Gyasi’s debut novel opens in the mid-1700s in what is now Ghana, as tribal rivalries are exploited by British and Dutch colonists and slave traders. The daughter of one tribal leader marries a British man for financial expediency, then learns that the “castle” he governs is a holding dungeon for slaves. (When she asks what’s held there, she’s told “cargo.”) The narrative soon alternates chapters between the Ghanans and their American descendants up through the present day. On either side of the Atlantic, the tale is often one of racism, degradation, and loss: a slave on an Alabama plantation is whipped “until the blood on the ground is high enough to bathe a baby”; a freedman in Baltimore fears being sent back South with the passage of the Fugitive Slave Act; a Ghanan woman is driven mad from the abuse of a missionary and her husband’s injury in a tribal war; a woman in Harlem is increasingly distanced from (and then humiliated by) her husband, who passes as white. Gyasi is a deeply empathetic writer, and each of the novel’s 14 chapters is a savvy character portrait that reveals the impact of racism from multiple perspectives. It lacks the sweep that its premise implies, though: while the characters share a bloodline, and a gold-flecked stone appears throughout the book as a symbolic connector, the novel is more a well-made linked story collection than a complex epic. Yet Gyasi plainly has the talent to pull that off: “I will be my own nation,” one woman tells a British suitor early on, and the author understands both the necessity of that defiance and how hard it is to follow through on it.

A promising debut that’s awake to emotional, political, and cultural tensions across time and continents.

Pub Date: June 7, 2016

ISBN: 978-1-101-94713-5

Page Count: 320

Publisher: Knopf

Review Posted Online: March 2, 2016

Kirkus Reviews Issue: March 15, 2016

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Doerr captures the sights and sounds of wartime and focuses, refreshingly, on the innate goodness of his major characters.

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ALL THE LIGHT WE CANNOT SEE

Doerr presents us with two intricate stories, both of which take place during World War II; late in the novel, inevitably, they intersect.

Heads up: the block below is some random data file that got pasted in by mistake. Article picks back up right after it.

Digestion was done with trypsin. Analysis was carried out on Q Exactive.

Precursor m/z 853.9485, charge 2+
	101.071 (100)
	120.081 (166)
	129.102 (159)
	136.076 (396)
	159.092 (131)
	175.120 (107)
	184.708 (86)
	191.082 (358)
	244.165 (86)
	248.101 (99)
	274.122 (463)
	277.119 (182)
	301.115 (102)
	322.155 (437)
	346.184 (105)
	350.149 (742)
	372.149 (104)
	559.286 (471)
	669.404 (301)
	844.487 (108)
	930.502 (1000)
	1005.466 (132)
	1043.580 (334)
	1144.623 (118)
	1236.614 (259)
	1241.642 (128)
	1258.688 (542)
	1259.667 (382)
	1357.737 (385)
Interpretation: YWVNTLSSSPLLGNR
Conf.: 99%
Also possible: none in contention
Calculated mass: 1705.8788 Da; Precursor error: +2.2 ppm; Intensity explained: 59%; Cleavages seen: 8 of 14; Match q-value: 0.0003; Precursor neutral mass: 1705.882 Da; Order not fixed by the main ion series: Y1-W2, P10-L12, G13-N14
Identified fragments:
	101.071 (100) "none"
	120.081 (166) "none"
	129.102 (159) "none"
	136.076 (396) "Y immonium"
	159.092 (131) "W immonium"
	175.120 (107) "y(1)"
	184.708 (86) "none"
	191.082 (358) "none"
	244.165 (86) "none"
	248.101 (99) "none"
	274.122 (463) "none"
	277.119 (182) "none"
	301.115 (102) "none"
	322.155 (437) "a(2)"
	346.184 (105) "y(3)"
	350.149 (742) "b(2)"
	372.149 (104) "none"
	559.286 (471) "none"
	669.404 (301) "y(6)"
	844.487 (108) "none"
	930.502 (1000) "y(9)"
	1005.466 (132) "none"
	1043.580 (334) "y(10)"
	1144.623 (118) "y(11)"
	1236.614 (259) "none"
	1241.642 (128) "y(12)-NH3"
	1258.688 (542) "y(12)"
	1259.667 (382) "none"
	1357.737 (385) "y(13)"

In August 1944, Marie-Laure LeBlanc is a blind 16-year-old living in the walled port city of Saint-Malo in Brittany and hoping to escape the effects of Allied bombing. D-Day took place two months earlier, and Cherbourg, Caen and Rennes have already been liberated. She’s taken refuge in this city with her great-uncle Etienne, at first a fairly frightening figure to her. Marie-Laure’s father was a locksmith and craftsman who made scale models of cities that Marie-Laure studied so she could travel around on her own. He also crafted clever and intricate boxes, within which treasures could be hidden. Parallel to the story of Marie-Laure we meet Werner and Jutta Pfennig, a brother and sister, both orphans who have been raised in the Children’s House outside Essen, in Germany. Through flashbacks we learn that Werner had been a curious and bright child who developed an obsession with radio transmitters and receivers, both in their infancies during this period. Eventually, Werner goes to a select technical school and then, at 18, into the Wehrmacht, where his technical aptitudes are recognized and he’s put on a team trying to track down illegal radio transmissions. Etienne and Marie-Laure are responsible for some of these transmissions, but Werner is intrigued since what she’s broadcasting is innocent—she shares her passion for Jules Verne by reading aloud 20,000 Leagues Under the Sea. A further subplot involves Marie-Laure’s father’s having hidden a valuable diamond, one being tracked down by Reinhold von Rumpel, a relentless German sergeant-major.

Doerr captures the sights and sounds of wartime and focuses, refreshingly, on the innate goodness of his major characters.

Pub Date: May 6, 2014

ISBN: 978-1-4767-4658-6

Page Count: 448

Publisher: Scribner

Review Posted Online: March 6, 2014

Kirkus Reviews Issue: March 15, 2014